Wednesday, October 22, 2014

KYL/D travels to upstate NY

KYL/D "known for its virtuosity, poetic sensibility, and strong spiritual underpinnings" travels to upstate NY this week for a master class, lecture demonstration at Union College, and a performance at the Egg Theatre, at the Empire State Plaza Center for the Arts in Albany.

We've been digging into some rep and I have appreciated the opportunity to go re-investigate Kun-Yang's work with the company and re-approach some familiar performance material with a deeper understanding of his CHI Awareness Technique. Come stop by the performance, if you're in town!

Here's more info from the Union College paper: KYLD at Union College - article

Monday, October 13, 2014

Dear Friend - thoughts for a young artist in challenging moments

Dear Friend...

You're not alone.

I write this in response to a recent email - from a former students, now friend - but also in response to an email I might have written as a young adult, person, and artist, myself.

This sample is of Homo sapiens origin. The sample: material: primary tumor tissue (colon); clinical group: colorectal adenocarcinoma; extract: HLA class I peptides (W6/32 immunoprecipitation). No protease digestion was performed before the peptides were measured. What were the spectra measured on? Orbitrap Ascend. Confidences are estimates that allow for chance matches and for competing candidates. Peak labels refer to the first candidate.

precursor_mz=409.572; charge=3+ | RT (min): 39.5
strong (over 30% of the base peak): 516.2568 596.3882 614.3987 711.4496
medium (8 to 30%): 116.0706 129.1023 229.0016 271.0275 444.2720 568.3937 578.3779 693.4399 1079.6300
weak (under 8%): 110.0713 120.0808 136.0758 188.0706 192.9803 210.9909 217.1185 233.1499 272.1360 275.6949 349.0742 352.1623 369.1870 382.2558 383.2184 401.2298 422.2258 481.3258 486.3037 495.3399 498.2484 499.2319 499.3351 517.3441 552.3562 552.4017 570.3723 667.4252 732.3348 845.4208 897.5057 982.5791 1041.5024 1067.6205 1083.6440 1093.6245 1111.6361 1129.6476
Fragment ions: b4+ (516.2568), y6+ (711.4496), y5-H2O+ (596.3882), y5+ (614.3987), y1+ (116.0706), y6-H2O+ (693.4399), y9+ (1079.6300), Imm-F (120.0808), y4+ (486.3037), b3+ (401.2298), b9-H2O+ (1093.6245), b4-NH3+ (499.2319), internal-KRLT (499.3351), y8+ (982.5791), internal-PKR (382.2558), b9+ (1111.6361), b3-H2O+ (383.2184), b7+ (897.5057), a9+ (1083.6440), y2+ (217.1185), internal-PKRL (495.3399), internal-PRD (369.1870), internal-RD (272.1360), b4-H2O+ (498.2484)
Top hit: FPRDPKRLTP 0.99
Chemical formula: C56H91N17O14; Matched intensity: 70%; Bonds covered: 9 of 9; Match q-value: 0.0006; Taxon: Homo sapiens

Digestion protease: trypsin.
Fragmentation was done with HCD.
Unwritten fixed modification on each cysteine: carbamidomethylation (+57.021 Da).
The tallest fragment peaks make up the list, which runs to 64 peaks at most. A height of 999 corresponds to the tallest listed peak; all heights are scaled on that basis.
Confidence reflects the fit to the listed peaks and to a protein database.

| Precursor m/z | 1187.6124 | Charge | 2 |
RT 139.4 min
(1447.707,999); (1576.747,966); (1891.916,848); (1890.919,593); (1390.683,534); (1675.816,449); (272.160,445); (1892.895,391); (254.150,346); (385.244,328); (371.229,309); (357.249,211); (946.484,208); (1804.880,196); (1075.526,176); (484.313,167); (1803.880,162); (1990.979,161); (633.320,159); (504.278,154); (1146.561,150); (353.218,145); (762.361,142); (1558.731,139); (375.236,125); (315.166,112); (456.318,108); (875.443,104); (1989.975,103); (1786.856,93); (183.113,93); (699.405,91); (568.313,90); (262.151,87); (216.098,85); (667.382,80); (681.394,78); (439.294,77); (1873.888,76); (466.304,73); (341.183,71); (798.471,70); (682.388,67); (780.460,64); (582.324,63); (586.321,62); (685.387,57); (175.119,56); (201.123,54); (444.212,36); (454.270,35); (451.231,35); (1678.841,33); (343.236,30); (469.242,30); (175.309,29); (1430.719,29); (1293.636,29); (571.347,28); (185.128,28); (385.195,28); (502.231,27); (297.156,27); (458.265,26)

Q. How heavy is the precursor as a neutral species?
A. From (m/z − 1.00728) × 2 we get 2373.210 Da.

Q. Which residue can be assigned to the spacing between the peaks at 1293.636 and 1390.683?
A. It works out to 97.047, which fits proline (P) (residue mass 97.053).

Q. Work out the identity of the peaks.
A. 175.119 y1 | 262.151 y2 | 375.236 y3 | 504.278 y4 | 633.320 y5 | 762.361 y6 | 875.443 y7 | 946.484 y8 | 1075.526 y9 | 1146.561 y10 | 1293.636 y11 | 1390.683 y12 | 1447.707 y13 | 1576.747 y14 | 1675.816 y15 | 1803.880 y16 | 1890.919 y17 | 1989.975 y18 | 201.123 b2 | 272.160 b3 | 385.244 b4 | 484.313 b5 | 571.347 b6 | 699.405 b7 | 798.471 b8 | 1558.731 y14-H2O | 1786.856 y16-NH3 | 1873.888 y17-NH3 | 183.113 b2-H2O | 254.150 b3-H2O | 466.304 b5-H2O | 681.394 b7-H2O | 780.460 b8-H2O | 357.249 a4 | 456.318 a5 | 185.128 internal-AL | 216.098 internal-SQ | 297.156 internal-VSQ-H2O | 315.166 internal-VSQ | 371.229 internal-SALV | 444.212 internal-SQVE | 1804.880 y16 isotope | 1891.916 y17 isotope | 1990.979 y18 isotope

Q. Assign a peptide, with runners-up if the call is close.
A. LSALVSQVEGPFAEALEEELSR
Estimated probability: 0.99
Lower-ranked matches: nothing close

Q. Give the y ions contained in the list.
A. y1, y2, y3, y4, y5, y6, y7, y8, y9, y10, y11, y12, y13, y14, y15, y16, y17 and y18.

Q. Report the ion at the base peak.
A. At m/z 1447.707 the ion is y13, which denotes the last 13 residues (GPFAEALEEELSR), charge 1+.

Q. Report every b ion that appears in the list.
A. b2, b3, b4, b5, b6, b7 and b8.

The journey on which we engage after we leave the safety net of the undergraduate situation (or the high school situation, or the conservatory situation, or whatever seemly comfortable situation we had found ourselves in for a time) is scary. We find ourselves in uncharted waters often without a direct understanding of our "true north".

But your "true north" is there... just not in ways you/I/we might expect. It's in the journal entries from classes, from our past experiences, and in reminders from the Universe.

Some of my reminders:
"It's all about the search"
"Four rules: Show up. Pay attention. Tell the truth. Don't get attached to the results."
"Those festaus chainnes will certainly help you find your center and your spot!"
"I write this from a bus station so excuse any misspellings but I think you needed a response..."